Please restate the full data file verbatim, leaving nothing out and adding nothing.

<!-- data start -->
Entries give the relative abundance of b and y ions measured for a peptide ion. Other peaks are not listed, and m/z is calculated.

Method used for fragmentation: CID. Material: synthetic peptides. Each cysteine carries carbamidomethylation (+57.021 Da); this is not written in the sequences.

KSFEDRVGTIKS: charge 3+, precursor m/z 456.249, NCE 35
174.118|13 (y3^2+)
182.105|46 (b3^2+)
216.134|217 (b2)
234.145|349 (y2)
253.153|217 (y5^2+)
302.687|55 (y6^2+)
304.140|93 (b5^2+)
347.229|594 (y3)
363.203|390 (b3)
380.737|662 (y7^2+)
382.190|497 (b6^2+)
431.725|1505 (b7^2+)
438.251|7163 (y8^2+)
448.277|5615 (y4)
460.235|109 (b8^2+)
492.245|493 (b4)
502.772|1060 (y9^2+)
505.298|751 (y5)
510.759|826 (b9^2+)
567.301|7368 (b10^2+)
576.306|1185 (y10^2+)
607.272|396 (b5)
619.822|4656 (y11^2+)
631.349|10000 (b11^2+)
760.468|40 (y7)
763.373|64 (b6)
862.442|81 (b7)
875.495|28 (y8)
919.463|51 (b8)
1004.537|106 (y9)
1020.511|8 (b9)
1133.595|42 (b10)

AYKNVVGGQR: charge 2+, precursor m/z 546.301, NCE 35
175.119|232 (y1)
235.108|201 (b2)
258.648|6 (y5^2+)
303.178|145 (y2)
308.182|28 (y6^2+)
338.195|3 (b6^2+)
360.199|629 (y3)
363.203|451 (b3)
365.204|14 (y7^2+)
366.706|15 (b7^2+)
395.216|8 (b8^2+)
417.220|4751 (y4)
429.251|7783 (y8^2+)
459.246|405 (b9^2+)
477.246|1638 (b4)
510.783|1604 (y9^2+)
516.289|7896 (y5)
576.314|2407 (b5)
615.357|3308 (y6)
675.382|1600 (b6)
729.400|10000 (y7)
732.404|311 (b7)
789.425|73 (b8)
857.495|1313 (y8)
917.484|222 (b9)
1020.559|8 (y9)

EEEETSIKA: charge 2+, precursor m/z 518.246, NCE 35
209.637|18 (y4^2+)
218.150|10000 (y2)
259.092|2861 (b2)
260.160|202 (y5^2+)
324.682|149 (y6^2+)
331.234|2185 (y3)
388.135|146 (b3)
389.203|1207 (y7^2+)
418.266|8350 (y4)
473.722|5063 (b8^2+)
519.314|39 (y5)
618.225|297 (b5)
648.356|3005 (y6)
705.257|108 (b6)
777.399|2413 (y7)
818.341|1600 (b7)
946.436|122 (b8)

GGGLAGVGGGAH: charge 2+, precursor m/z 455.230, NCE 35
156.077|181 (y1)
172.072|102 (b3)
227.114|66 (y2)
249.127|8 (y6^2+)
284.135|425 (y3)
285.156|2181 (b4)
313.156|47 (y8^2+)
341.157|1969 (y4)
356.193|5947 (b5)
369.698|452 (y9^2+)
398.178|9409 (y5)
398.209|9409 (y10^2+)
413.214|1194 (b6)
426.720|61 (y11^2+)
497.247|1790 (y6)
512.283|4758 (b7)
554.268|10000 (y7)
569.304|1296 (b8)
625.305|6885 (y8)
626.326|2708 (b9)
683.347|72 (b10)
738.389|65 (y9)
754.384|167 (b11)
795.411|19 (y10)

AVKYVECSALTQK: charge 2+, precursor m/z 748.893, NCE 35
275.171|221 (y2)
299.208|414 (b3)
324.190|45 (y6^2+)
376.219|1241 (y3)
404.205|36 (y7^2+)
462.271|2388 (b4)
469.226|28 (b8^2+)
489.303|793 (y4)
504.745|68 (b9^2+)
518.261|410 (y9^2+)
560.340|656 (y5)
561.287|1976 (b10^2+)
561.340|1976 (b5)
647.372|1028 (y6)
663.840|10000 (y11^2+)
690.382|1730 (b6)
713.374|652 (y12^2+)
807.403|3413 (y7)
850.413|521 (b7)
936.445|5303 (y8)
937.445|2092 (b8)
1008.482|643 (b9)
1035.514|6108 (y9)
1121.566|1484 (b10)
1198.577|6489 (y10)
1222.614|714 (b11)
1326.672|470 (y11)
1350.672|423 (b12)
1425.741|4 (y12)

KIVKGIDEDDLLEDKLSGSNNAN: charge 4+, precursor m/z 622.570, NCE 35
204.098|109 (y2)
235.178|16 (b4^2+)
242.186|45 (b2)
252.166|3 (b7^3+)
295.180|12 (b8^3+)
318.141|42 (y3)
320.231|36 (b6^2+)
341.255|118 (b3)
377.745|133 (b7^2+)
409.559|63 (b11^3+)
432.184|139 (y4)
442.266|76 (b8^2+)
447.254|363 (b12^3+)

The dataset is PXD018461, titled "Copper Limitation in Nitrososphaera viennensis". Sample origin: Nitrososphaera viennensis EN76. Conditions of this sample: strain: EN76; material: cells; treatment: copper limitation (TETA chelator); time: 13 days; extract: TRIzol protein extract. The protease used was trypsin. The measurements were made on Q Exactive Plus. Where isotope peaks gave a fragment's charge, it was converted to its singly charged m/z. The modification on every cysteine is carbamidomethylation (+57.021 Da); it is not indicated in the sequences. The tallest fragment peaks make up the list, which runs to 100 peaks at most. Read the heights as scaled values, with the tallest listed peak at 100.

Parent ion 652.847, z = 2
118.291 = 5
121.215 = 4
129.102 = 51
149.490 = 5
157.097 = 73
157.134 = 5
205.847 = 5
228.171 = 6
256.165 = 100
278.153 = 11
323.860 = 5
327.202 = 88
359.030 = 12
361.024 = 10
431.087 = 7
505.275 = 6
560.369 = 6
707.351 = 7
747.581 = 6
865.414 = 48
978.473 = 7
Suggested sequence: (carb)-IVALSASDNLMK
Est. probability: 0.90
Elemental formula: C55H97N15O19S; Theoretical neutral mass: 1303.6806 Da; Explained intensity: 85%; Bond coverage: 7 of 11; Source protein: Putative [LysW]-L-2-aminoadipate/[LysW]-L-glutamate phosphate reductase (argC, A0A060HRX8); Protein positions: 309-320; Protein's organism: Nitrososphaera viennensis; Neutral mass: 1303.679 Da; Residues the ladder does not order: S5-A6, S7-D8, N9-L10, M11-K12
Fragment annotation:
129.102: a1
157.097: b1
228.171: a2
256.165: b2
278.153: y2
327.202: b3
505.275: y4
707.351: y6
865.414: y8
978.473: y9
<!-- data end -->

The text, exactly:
Entries give the relative abundance of b and y ions measured for a peptide ion. Other peaks are not listed, and m/z is calculated.

Method used for fragmentation: CID. Material: synthetic peptides. Each cysteine carries carbamidomethylation (+57.021 Da); this is not written in the sequences.

KSFEDRVGTIKS: charge 3+, precursor m/z 456.249, NCE 35
174.118|13 (y3^2+)
182.105|46 (b3^2+)
216.134|217 (b2)
234.145|349 (y2)
253.153|217 (y5^2+)
302.687|55 (y6^2+)
304.140|93 (b5^2+)
347.229|594 (y3)
363.203|390 (b3)
380.737|662 (y7^2+)
382.190|497 (b6^2+)
431.725|1505 (b7^2+)
438.251|7163 (y8^2+)
448.277|5615 (y4)
460.235|109 (b8^2+)
492.245|493 (b4)
502.772|1060 (y9^2+)
505.298|751 (y5)
510.759|826 (b9^2+)
567.301|7368 (b10^2+)
576.306|1185 (y10^2+)
607.272|396 (b5)
619.822|4656 (y11^2+)
631.349|10000 (b11^2+)
760.468|40 (y7)
763.373|64 (b6)
862.442|81 (b7)
875.495|28 (y8)
919.463|51 (b8)
1004.537|106 (y9)
1020.511|8 (b9)
1133.595|42 (b10)

AYKNVVGGQR: charge 2+, precursor m/z 546.301, NCE 35
175.119|232 (y1)
235.108|201 (b2)
258.648|6 (y5^2+)
303.178|145 (y2)
308.182|28 (y6^2+)
338.195|3 (b6^2+)
360.199|629 (y3)
363.203|451 (b3)
365.204|14 (y7^2+)
366.706|15 (b7^2+)
395.216|8 (b8^2+)
417.220|4751 (y4)
429.251|7783 (y8^2+)
459.246|405 (b9^2+)
477.246|1638 (b4)
510.783|1604 (y9^2+)
516.289|7896 (y5)
576.314|2407 (b5)
615.357|3308 (y6)
675.382|1600 (b6)
729.400|10000 (y7)
732.404|311 (b7)
789.425|73 (b8)
857.495|1313 (y8)
917.484|222 (b9)
1020.559|8 (y9)

EEEETSIKA: charge 2+, precursor m/z 518.246, NCE 35
209.637|18 (y4^2+)
218.150|10000 (y2)
259.092|2861 (b2)
260.160|202 (y5^2+)
324.682|149 (y6^2+)
331.234|2185 (y3)
388.135|146 (b3)
389.203|1207 (y7^2+)
418.266|8350 (y4)
473.722|5063 (b8^2+)
519.314|39 (y5)
618.225|297 (b5)
648.356|3005 (y6)
705.257|108 (b6)
777.399|2413 (y7)
818.341|1600 (b7)
946.436|122 (b8)

GGGLAGVGGGAH: charge 2+, precursor m/z 455.230, NCE 35
156.077|181 (y1)
172.072|102 (b3)
227.114|66 (y2)
249.127|8 (y6^2+)
284.135|425 (y3)
285.156|2181 (b4)
313.156|47 (y8^2+)
341.157|1969 (y4)
356.193|5947 (b5)
369.698|452 (y9^2+)
398.178|9409 (y5)
398.209|9409 (y10^2+)
413.214|1194 (b6)
426.720|61 (y11^2+)
497.247|1790 (y6)
512.283|4758 (b7)
554.268|10000 (y7)
569.304|1296 (b8)
625.305|6885 (y8)
626.326|2708 (b9)
683.347|72 (b10)
738.389|65 (y9)
754.384|167 (b11)
795.411|19 (y10)

AVKYVECSALTQK: charge 2+, precursor m/z 748.893, NCE 35
275.171|221 (y2)
299.208|414 (b3)
324.190|45 (y6^2+)
376.219|1241 (y3)
404.205|36 (y7^2+)
462.271|2388 (b4)
469.226|28 (b8^2+)
489.303|793 (y4)
504.745|68 (b9^2+)
518.261|410 (y9^2+)
560.340|656 (y5)
561.287|1976 (b10^2+)
561.340|1976 (b5)
647.372|1028 (y6)
663.840|10000 (y11^2+)
690.382|1730 (b6)
713.374|652 (y12^2+)
807.403|3413 (y7)
850.413|521 (b7)
936.445|5303 (y8)
937.445|2092 (b8)
1008.482|643 (b9)
1035.514|6108 (y9)
1121.566|1484 (b10)
1198.577|6489 (y10)
1222.614|714 (b11)
1326.672|470 (y11)
1350.672|423 (b12)
1425.741|4 (y12)

KIVKGIDEDDLLEDKLSGSNNAN: charge 4+, precursor m/z 622.570, NCE 35
204.098|109 (y2)
235.178|16 (b4^2+)
242.186|45 (b2)
252.166|3 (b7^3+)
295.180|12 (b8^3+)
318.141|42 (y3)
320.231|36 (b6^2+)
341.255|118 (b3)
377.745|133 (b7^2+)
409.559|63 (b11^3+)
432.184|139 (y4)
442.266|76 (b8^2+)
447.254|363 (b12^3+)

The dataset is PXD018461, titled "Copper Limitation in Nitrososphaera viennensis". Sample origin: Nitrososphaera viennensis EN76. Conditions of this sample: strain: EN76; material: cells; treatment: copper limitation (TETA chelator); time: 13 days; extract: TRIzol protein extract. The protease used was trypsin. The measurements were made on Q Exactive Plus. Where isotope peaks gave a fragment's charge, it was converted to its singly charged m/z. The modification on every cysteine is carbamidomethylation (+57.021 Da); it is not indicated in the sequences. The tallest fragment peaks make up the list, which runs to 100 peaks at most. Read the heights as scaled values, with the tallest listed peak at 100.

Parent ion 652.847, z = 2
118.291 = 5
121.215 = 4
129.102 = 51
149.490 = 5
157.097 = 73
157.134 = 5
205.847 = 5
228.171 = 6
256.165 = 100
278.153 = 11
323.860 = 5
327.202 = 88
359.030 = 12
361.024 = 10
431.087 = 7
505.275 = 6
560.369 = 6
707.351 = 7
747.581 = 6
865.414 = 48
978.473 = 7
Suggested sequence: (carb)-IVALSASDNLMK
Est. probability: 0.90
Elemental formula: C55H97N15O19S; Theoretical neutral mass: 1303.6806 Da; Explained intensity: 85%; Bond coverage: 7 of 11; Source protein: Putative [LysW]-L-2-aminoadipate/[LysW]-L-glutamate phosphate reductase (argC, A0A060HRX8); Protein positions: 309-320; Protein's organism: Nitrososphaera viennensis; Neutral mass: 1303.679 Da; Residues the ladder does not order: S5-A6, S7-D8, N9-L10, M11-K12
Fragment annotation:
129.102: a1
157.097: b1
228.171: a2
256.165: b2
278.153: y2
327.202: b3
505.275: y4
707.351: y6
865.414: y8
978.473: y9